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Water shortages affect food, transit, security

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Global warming is raising ocean levels, meaning seawater will encroach on wetlands, rivers, and streams, according to recent reports by the US Environmental Protection Agency and the National Research Council (NRC), the research arm of the National Academy of Sciences.

Climate change also could adversely affect transportation, the NRC reported last week. The Associated Press reports:

"The nation's transportation system was built for local conditions based on historical weather data, but those data may no longer be reliable in the face of new weather extremes.… The report notes, for example, that drier conditions are likely in the watersheds supplying the St. Lawrence Seaway and the Great Lakes. The resulting lower water levels would reduce vessel shipping capacity, seriously impairing freight movements in the region, such as occurred during the drought of 1988."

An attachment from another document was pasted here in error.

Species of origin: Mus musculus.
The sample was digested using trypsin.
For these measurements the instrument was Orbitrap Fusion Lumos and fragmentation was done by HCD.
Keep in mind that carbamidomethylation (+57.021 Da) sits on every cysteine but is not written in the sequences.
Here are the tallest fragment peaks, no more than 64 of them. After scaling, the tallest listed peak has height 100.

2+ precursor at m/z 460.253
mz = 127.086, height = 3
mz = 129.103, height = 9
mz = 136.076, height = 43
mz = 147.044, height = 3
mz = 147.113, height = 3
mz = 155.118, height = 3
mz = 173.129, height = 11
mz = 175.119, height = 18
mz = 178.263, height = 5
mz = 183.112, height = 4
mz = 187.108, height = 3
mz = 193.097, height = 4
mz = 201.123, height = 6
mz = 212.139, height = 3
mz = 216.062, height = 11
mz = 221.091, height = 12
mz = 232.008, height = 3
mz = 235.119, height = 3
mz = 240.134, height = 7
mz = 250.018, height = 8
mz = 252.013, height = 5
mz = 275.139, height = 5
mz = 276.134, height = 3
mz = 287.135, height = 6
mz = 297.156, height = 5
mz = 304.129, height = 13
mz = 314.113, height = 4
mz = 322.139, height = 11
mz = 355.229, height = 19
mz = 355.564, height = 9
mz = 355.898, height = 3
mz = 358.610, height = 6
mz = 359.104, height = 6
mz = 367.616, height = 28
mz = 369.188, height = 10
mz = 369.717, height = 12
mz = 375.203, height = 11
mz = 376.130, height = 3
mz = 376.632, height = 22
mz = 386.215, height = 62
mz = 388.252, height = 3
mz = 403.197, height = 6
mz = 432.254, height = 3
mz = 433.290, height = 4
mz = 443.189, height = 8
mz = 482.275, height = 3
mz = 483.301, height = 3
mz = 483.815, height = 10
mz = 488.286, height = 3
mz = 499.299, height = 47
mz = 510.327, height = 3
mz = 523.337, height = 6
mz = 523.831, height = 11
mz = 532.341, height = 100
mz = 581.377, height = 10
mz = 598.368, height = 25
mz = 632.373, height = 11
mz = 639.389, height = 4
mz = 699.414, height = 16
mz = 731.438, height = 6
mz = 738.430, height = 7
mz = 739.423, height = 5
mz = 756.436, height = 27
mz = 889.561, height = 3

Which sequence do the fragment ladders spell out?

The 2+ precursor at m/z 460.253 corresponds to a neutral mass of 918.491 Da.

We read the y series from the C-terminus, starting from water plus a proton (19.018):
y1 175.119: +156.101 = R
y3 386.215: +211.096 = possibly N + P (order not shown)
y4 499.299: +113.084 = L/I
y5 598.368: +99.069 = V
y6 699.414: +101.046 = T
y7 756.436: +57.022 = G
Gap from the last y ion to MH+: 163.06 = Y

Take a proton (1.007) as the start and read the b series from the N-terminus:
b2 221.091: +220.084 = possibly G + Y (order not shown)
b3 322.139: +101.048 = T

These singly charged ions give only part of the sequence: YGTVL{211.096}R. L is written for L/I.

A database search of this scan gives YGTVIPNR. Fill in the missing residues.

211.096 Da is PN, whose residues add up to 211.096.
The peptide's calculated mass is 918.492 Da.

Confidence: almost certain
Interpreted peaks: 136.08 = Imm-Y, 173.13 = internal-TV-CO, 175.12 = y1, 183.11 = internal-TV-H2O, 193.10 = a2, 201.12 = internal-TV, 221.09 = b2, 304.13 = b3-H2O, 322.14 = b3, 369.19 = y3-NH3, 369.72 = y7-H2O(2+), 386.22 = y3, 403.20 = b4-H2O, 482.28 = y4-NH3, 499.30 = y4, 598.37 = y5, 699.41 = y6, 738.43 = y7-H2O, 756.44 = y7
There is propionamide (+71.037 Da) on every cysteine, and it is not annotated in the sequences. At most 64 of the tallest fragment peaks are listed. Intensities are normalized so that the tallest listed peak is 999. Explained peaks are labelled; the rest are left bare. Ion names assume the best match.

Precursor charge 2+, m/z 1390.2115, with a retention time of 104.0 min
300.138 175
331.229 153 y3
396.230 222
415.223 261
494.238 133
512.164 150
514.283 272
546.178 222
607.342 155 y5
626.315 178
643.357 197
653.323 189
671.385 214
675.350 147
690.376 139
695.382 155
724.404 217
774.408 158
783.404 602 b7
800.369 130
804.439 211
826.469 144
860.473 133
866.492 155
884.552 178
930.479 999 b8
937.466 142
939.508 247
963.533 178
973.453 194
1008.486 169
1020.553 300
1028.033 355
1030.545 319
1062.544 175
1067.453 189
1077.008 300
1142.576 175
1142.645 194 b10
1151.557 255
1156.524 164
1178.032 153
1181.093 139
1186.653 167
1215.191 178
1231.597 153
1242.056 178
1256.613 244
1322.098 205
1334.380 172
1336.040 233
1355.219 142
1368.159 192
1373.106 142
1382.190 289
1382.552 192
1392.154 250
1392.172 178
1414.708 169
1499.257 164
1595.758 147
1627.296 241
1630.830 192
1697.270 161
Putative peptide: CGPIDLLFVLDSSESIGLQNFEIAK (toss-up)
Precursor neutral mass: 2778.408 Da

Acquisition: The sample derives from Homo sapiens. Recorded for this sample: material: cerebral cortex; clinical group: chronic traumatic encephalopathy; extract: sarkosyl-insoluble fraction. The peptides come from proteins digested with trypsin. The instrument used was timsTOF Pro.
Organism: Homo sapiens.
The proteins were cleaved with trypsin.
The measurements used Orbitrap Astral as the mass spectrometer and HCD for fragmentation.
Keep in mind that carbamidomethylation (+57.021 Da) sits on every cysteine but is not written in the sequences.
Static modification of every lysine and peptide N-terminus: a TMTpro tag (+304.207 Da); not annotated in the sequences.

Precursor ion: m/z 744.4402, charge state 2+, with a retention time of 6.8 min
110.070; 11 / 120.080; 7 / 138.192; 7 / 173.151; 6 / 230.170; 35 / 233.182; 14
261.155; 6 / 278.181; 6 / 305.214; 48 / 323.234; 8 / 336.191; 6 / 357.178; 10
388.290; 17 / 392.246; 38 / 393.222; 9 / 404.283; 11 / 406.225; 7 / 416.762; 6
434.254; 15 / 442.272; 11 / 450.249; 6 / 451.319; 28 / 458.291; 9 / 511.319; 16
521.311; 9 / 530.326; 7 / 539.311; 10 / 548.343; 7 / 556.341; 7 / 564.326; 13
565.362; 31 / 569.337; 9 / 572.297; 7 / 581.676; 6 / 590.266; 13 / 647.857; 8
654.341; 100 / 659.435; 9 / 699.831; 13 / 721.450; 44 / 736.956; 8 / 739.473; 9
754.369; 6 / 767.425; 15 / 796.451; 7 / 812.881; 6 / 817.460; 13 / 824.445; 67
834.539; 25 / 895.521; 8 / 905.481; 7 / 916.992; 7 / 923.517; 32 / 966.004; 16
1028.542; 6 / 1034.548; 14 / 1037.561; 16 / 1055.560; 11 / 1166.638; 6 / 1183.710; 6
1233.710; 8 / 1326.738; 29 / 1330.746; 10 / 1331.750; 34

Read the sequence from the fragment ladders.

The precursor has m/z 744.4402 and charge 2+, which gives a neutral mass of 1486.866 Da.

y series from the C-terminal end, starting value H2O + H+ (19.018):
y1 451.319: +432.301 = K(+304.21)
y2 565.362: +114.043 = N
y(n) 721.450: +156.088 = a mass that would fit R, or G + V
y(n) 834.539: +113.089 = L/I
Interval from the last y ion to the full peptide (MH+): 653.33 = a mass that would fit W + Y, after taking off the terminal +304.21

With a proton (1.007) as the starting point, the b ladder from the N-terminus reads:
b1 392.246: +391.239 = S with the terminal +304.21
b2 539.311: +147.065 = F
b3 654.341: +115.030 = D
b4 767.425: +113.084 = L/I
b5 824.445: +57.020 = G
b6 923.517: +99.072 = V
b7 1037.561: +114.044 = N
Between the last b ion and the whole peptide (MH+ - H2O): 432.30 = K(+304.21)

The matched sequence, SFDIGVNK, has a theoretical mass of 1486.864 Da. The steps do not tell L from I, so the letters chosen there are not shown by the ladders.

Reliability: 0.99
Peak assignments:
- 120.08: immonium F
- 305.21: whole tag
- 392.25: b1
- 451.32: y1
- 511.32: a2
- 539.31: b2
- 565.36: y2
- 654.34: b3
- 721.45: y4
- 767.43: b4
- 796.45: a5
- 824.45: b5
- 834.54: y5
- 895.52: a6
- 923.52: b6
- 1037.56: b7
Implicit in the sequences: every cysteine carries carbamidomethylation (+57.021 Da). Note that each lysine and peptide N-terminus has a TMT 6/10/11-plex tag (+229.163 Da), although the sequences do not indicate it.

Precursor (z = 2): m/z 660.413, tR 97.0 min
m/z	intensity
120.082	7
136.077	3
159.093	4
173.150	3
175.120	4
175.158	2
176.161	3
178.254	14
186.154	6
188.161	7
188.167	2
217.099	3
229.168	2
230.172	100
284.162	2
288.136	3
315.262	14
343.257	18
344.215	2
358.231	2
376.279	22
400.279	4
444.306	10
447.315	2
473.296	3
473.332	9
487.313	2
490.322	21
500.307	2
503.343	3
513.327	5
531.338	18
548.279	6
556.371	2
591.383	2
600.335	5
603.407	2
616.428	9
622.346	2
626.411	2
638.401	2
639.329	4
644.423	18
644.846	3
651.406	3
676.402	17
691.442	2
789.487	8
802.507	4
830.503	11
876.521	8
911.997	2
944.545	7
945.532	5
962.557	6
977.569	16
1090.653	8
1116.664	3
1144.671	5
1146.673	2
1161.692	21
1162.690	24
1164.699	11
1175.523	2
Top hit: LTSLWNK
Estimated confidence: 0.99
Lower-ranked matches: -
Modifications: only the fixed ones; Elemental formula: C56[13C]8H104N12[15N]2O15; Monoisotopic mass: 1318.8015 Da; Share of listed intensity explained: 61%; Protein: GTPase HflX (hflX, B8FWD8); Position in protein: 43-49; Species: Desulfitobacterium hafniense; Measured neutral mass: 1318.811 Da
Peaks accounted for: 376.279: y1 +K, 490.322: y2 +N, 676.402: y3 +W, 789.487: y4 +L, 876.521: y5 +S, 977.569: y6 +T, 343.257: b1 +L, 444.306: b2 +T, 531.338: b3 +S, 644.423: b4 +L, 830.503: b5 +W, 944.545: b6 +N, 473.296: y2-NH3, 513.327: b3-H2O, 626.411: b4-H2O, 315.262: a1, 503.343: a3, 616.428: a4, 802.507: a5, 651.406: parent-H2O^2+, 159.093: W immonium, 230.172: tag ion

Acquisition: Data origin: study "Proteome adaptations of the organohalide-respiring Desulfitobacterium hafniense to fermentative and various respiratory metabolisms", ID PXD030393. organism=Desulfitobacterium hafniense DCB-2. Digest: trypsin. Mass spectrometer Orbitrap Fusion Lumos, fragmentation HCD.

Water also complicates a shift from fossil fuels, researchers pointed out at the recent annual meeting of the American Association for the Advancement of Science. The Toronto Star reports:

"University of Texas professor Michael Webber, an environmental policy specialist, said so-called green fuels for vehicles all require much more water to produce than ordinary gasoline. Conventional oil refineries use comparatively modest amounts of water, largely for cooling.
"Webber said the water required for an alternate fuel vehicle to travel a certain distance can be up to 100 times that required for a gas-powered vehicle. This extra water use stems from the irrigation of crops like corn that are turned into ethanol, or in the production of the electricity for recharging hybrids."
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